The Riyadh World Defense Exhibition and the Strategy of Localizing Defense Industries

The Riyadh World Defense Exhibition and the Strategy of Localizing Defense Industries

Contracts worth $6.9 billion and receiving 106,000 visitors, with the participation of 773 exhibiting entities from 76 countries and the attendance of 441 official delegations from 116 countries, concluded the second World Defense Exhibition held in Riyadh from February 4-8, 2024. Its importance lies in three aspects: Firstly, countries typically announce major developments in the defense sector during exhibitions. Saudi official sources indicated an increase in the localization rate of defense industries from 4% to 13.6% by the end of 2022, along with expectations of the defense sector’s contribution to the kingdom’s GDP increasing to around $25 billion by 2030, with direct job opportunities reaching 40,000 and indirect ones around 60,000. Secondly, the escalating regional conflicts fuel discussions on the weapons used in those conflicts. Currently, drones dominate the scene by threatening maritime navigation or targeting American bases in the region, making the utilization of modern technology in defense a strategic necessity. Thirdly, these exhibitions provide a good opportunity for stakeholders and relevant companies to meet and identify security needs, thereby closely linking weapon production and development to the nature of the threats, in addition to contract signings. On the second day of the exhibition, Saudi Arabia announced the signing of 11 partnership agreements with global private sector entities in the military manufacturing field.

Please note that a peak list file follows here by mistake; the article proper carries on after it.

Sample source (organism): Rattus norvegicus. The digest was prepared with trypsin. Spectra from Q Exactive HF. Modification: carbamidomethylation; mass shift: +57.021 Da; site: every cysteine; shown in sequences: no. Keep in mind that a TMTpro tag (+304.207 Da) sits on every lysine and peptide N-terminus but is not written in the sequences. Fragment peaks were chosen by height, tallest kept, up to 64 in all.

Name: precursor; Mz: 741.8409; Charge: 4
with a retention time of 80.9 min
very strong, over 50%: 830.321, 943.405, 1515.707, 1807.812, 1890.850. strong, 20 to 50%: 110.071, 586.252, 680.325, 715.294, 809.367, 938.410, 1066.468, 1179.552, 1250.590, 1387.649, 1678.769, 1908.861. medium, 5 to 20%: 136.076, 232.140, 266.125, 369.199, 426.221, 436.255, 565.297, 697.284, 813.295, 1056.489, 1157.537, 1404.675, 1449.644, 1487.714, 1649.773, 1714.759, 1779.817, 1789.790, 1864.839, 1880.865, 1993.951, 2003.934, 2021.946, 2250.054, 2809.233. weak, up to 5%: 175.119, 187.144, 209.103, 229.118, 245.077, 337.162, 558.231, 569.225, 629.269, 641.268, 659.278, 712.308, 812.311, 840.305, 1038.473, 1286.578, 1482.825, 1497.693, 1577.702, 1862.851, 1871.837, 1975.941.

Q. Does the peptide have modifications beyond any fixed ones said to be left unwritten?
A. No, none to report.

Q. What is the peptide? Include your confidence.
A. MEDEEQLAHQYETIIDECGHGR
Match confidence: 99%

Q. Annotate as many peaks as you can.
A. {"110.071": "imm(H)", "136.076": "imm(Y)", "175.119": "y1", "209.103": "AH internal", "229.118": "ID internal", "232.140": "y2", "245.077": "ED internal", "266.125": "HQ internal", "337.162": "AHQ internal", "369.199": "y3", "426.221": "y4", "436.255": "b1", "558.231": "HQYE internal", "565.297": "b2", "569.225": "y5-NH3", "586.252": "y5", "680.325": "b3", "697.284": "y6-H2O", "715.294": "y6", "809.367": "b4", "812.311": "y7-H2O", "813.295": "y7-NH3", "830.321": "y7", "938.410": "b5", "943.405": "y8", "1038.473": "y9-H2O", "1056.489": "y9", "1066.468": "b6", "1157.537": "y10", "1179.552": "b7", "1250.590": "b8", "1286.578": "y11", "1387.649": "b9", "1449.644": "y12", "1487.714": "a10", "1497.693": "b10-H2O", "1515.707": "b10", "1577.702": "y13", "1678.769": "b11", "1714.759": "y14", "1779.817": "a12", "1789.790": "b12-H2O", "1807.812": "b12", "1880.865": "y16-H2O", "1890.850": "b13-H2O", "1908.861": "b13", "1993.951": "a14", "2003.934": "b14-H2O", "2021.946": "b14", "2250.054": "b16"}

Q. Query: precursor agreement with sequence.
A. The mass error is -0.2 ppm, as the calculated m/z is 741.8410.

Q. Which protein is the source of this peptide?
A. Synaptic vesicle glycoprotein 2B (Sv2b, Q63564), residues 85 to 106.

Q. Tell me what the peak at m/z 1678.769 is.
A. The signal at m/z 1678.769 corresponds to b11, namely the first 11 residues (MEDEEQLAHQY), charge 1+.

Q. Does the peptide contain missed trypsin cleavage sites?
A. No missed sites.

Saudi Arabia included in its Vision 2030 the localization of over 50% of total military expenditures by 2030. It’s worth noting that when this plan was announced in 2017, the localization rate did not exceed 4%. However, the kingdom adopted a comprehensive plan, outlined during its participation in the 19th Manama Dialogue, launching approximately 300 initiatives under five strategic goals: achieving operational excellence, organizational performance development, individual performance development, improving spending efficiency, and supporting local manufacturing, along with effective governance to expedite decision-making and develop the ministry and its various sectors, now specialized, in addition to establishing institutions concerned with military localization, including the General Authority for Military Industries and the Saudi Arabian Military Industries Company.